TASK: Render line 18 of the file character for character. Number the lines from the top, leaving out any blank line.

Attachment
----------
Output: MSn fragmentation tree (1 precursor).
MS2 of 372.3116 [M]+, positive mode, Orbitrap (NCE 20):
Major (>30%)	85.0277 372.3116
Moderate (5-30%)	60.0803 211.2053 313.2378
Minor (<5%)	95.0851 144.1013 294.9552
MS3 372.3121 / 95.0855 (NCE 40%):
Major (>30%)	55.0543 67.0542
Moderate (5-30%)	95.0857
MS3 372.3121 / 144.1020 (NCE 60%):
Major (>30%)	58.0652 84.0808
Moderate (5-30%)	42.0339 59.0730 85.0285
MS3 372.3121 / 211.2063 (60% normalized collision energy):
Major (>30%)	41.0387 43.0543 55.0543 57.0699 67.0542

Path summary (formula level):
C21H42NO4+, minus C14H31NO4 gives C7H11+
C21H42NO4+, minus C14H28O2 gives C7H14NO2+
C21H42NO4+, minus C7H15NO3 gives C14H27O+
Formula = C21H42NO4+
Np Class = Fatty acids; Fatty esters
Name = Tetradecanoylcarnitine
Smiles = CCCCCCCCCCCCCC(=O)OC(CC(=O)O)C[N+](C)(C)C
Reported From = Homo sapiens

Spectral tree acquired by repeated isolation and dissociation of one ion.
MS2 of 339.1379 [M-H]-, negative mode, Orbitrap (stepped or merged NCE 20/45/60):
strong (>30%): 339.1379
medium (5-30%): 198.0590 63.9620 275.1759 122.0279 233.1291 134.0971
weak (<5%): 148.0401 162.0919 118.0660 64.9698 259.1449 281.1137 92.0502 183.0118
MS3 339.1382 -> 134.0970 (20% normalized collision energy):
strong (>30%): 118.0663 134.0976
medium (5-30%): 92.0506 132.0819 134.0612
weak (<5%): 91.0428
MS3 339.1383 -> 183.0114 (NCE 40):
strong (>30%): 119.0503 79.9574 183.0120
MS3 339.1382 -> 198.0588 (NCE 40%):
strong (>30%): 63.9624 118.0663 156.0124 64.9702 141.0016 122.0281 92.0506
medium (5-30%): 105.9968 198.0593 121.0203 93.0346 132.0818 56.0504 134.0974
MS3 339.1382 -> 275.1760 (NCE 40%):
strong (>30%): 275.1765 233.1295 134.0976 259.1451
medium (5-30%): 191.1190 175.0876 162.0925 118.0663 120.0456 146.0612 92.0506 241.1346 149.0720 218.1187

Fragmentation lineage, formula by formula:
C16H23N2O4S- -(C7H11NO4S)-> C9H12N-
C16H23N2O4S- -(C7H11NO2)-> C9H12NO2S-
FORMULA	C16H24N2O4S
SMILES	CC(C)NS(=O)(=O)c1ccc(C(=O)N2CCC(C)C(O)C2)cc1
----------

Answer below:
Formula = C21H42NO4+